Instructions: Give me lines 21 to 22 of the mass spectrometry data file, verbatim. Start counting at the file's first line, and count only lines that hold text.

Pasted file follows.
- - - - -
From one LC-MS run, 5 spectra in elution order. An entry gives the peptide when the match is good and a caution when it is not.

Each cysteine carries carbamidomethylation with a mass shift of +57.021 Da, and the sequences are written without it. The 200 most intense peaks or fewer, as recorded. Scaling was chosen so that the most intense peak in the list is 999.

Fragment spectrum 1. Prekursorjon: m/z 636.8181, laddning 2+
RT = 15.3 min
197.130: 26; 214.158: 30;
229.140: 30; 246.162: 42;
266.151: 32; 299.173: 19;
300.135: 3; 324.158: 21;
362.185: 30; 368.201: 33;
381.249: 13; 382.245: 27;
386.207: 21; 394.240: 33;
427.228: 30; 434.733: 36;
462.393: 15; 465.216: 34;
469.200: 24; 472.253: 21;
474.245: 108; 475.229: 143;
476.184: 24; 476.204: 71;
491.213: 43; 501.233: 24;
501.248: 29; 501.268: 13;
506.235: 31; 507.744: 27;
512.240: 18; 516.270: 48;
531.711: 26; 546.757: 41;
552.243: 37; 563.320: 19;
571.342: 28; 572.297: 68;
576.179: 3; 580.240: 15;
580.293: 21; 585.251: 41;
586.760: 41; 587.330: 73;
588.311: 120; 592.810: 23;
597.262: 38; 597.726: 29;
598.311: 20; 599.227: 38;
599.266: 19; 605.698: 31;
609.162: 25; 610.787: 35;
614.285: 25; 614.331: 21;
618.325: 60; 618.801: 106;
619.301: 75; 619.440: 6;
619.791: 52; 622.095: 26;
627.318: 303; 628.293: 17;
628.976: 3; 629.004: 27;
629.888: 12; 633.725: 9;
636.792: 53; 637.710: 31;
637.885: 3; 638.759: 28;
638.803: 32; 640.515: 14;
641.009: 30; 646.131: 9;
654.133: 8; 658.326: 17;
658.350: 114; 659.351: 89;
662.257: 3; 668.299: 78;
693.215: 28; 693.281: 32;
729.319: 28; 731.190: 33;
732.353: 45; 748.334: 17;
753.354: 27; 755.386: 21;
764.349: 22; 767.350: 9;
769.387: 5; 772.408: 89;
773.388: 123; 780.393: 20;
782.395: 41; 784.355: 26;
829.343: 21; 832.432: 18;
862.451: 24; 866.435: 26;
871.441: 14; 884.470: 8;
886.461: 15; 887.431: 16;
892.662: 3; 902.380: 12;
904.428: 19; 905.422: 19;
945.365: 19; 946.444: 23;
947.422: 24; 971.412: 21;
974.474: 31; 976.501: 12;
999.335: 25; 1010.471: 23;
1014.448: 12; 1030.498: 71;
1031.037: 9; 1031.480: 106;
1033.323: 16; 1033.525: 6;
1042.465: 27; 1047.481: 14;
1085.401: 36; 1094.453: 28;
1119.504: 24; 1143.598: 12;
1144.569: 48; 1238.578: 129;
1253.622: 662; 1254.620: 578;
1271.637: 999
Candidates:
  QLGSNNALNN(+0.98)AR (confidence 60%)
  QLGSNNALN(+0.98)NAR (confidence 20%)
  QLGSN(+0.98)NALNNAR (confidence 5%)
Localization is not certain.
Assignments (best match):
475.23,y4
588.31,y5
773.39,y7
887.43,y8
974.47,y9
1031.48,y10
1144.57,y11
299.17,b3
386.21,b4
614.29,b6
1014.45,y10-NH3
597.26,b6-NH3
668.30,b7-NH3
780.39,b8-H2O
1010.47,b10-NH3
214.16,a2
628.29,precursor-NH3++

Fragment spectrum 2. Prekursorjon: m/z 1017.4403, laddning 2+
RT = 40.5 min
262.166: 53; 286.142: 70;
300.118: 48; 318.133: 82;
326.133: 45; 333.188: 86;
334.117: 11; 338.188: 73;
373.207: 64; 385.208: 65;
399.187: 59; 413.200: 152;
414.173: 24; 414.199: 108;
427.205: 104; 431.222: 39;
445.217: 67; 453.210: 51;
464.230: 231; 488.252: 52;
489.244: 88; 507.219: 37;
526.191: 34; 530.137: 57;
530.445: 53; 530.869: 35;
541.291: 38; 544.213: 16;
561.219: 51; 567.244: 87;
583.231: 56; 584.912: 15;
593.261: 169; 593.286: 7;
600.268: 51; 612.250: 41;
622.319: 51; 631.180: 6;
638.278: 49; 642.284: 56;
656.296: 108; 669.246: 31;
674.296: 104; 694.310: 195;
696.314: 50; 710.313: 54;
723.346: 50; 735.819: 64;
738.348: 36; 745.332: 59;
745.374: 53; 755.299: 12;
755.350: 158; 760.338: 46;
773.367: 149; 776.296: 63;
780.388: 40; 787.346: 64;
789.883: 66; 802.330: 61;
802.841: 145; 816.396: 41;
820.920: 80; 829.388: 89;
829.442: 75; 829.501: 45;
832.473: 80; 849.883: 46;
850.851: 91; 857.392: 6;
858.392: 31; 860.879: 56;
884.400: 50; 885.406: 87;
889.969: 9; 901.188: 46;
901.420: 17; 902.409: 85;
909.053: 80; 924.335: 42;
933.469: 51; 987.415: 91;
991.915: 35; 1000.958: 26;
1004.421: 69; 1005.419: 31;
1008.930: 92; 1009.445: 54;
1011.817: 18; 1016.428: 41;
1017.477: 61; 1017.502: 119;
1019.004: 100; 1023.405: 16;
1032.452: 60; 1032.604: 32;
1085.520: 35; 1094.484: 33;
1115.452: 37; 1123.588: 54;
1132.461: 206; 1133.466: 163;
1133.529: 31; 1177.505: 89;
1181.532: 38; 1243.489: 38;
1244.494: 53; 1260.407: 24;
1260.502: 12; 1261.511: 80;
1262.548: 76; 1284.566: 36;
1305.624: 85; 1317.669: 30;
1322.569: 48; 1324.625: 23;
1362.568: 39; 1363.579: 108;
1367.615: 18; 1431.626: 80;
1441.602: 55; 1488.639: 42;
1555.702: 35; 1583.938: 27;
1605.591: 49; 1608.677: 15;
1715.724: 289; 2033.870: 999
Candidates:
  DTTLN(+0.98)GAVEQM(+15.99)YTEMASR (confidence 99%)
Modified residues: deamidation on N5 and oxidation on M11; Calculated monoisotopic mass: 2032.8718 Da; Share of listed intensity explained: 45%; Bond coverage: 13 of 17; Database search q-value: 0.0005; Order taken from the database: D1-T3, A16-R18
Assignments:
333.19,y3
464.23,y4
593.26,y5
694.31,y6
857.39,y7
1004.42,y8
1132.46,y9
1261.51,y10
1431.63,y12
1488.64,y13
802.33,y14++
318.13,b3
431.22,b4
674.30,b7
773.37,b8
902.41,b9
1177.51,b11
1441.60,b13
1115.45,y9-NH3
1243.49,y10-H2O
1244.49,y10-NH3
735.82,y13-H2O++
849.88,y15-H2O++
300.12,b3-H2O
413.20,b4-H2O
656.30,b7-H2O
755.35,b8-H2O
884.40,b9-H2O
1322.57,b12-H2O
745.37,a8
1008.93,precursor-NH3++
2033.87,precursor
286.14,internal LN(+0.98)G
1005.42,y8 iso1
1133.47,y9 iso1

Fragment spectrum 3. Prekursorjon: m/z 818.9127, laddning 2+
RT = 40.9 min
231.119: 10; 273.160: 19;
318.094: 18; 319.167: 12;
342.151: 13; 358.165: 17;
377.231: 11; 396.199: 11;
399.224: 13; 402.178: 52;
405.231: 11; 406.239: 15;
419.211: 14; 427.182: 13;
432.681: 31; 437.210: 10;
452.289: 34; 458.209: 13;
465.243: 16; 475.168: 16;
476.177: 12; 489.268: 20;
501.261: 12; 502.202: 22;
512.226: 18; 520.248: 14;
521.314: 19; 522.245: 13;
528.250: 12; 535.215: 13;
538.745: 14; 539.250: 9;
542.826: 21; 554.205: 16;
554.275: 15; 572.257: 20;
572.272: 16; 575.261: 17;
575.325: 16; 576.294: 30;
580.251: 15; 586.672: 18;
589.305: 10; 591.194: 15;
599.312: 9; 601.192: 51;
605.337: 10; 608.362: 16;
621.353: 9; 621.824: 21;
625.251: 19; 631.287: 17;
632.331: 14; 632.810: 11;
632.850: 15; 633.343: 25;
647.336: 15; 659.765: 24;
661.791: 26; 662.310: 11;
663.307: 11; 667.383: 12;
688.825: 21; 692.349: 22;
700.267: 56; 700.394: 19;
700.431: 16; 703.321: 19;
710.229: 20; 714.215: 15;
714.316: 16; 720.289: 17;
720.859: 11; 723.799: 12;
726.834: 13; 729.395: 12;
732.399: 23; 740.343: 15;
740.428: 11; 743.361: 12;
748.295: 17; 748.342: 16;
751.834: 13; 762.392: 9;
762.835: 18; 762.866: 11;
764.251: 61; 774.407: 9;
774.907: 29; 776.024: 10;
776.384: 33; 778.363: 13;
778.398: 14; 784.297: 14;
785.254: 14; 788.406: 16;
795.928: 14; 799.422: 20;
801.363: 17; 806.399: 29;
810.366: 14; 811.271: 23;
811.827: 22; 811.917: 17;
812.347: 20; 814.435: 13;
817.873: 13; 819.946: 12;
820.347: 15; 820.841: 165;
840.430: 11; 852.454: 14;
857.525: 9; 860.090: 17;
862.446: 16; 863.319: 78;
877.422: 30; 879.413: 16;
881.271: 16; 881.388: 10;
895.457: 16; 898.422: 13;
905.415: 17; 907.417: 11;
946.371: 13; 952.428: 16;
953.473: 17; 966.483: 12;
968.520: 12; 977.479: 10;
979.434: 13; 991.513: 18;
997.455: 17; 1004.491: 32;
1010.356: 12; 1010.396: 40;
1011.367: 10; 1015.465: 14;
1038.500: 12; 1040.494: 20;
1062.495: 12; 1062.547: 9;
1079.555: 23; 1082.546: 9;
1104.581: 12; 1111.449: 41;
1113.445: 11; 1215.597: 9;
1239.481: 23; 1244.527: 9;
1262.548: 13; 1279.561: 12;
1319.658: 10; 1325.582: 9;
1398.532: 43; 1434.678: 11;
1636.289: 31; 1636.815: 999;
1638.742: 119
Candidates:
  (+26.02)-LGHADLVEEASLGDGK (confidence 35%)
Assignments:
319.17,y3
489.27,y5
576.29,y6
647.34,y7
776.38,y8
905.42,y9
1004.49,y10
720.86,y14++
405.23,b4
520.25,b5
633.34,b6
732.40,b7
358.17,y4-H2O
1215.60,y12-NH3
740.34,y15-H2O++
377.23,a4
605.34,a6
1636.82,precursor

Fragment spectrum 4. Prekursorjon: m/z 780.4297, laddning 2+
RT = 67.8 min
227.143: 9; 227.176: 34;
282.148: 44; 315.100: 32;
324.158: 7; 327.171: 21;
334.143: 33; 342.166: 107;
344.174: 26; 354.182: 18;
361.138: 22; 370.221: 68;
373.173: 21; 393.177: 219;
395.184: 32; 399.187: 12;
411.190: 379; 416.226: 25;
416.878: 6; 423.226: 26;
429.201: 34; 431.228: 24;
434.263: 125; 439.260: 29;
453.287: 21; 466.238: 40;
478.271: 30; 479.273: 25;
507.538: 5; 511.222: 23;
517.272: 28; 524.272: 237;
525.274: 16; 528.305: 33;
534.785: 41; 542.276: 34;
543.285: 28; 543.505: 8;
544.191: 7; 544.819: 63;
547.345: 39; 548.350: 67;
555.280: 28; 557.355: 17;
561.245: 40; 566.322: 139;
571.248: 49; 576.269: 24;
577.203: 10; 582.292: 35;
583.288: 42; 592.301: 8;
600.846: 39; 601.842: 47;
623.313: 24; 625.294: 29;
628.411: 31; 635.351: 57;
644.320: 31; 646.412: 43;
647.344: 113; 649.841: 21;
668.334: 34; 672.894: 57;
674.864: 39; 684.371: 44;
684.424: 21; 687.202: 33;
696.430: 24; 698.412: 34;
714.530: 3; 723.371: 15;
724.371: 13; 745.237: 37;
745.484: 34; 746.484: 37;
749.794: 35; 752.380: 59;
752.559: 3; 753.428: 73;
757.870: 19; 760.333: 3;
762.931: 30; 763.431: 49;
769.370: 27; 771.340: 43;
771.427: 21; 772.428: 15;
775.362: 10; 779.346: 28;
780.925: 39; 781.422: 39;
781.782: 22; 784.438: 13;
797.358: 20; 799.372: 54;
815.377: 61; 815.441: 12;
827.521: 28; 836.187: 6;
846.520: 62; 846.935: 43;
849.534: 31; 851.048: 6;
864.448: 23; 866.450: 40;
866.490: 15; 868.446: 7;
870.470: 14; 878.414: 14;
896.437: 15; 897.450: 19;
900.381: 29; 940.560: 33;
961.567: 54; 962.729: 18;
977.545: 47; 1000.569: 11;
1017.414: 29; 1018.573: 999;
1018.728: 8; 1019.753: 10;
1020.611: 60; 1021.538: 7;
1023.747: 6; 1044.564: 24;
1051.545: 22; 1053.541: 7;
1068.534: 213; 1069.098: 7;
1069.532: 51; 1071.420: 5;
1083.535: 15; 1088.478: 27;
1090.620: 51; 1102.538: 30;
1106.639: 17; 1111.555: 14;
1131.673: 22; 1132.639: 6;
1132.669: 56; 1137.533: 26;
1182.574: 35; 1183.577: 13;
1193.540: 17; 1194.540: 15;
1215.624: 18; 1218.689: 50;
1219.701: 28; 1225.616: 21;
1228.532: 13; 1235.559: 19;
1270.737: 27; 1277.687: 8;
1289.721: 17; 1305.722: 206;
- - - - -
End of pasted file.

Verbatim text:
531.711: 26; 546.757: 41;
552.243: 37; 563.320: 19;